A Defense Advanced Research Projects Agency initiative aimed at developing armed drones that could be launched from other aircraft is approaching a critical design review, with General Atomics Aeronautical Systems Inc. (GA-ASI) as the only prime contractor remaining in the program.
The LongShot initiative aims to develop an unmanned aerial vehicle that can employ “multiple air-to-air weapons,” according to a DARPA press release that came after phase 1 contracts for preliminary design work were awarded to General Atomics, Lockheed Martin and Northrop Grumman in 2021.
The agency wants “a novel UAV that can significantly extend engagement ranges, increase mission effectiveness, and reduce the risk to manned aircraft,” per the release. “Current air superiority concepts rely on advanced manned fighter aircraft to provide a penetrating counter air capability to effectively deliver weapons. It is envisioned that LongShot will increase the survivability of manned platforms by allowing them to be at standoff ranges far away from enemy threats, while an air-launched LongShot UAV efficiently closes the gap to take more effective missile shots.”
Earlier this week, General Atomics announced that it was tapped last year to participate in phase 2 of the project after it successfully completed a preliminary design review. A DARPA spokesperson told DefenseScoop that the company was the only industry player selected for the second phase.
Phase 2, which includes detailed designs and ground tests to demonstrate the viability of key subsystems, has already seen a “multi-body wind tunnel test, characterizing the LongShot air vehicle and air-to-air weapon separation,” according to a GA-ASI release.
The second phase of the program is now “close to an end,” the DARPA spokesperson told DefenseScoop, and a critical design review for the technology will occur “in the next few months.” A contract award for phase 3 will likely come in a similar time frame, they said.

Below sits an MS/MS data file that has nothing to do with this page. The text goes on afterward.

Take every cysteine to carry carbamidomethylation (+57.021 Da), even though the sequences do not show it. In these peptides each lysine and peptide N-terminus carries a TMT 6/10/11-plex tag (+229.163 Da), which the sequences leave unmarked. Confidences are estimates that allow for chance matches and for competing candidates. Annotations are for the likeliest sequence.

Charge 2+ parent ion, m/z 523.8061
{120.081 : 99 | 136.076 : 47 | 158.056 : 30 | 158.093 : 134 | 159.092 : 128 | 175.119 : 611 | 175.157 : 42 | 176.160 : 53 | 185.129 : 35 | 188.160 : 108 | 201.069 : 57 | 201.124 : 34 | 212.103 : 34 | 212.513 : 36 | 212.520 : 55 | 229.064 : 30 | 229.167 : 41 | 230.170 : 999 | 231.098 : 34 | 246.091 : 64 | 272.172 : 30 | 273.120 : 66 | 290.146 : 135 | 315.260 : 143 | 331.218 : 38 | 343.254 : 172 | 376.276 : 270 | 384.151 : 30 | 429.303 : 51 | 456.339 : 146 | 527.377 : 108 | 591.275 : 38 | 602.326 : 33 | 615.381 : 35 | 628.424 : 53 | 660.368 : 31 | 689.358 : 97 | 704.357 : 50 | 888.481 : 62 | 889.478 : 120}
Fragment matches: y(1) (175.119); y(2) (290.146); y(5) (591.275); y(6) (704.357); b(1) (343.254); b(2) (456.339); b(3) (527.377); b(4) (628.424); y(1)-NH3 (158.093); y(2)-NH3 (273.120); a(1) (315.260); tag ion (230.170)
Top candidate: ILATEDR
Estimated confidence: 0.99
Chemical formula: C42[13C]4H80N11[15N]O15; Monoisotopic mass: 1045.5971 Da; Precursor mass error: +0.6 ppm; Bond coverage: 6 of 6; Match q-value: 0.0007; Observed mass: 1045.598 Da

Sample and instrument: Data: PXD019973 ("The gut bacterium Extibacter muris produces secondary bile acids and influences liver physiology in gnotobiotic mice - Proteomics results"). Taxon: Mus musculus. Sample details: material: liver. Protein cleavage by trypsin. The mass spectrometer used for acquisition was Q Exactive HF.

General Atomics is currently preparing a proposal response for that next phase, which would include prototype manufacturing and the kick-off of flight testing next year, according to the contractor.
“GA-ASI is committed to the successful flight demonstration of the LongShot air vehicle,” senior director of advanced programs Michael Atwood said in a statement.
The LongShot UAV will be able to be launched by manned fighter jets, transports or other aircraft, and shoot down enemy aircraft, the contractor said in a series of tweets Monday.
The company recently conducted the first flight of another air-launched drone that it’s working on called the Eaglet, which is designed to carry sensors and other payloads. The system was carried and deployed from another unmanned aerial system — a U.S. Army MQ-1C Gray Eagle Extended Range — during a demonstration at Dugway Proving Ground, Utah, in December.
“Eaglet is intended to be a low-cost, survivable UAS with the versatility to be launched from a Gray Eagle, rotary-wing aircraft, or ground vehicles. It enables extended reach of sensors and increased lethality while providing survivability for manned aircraft,” GA-ASI President David Alexander said in a statement in January after the demo.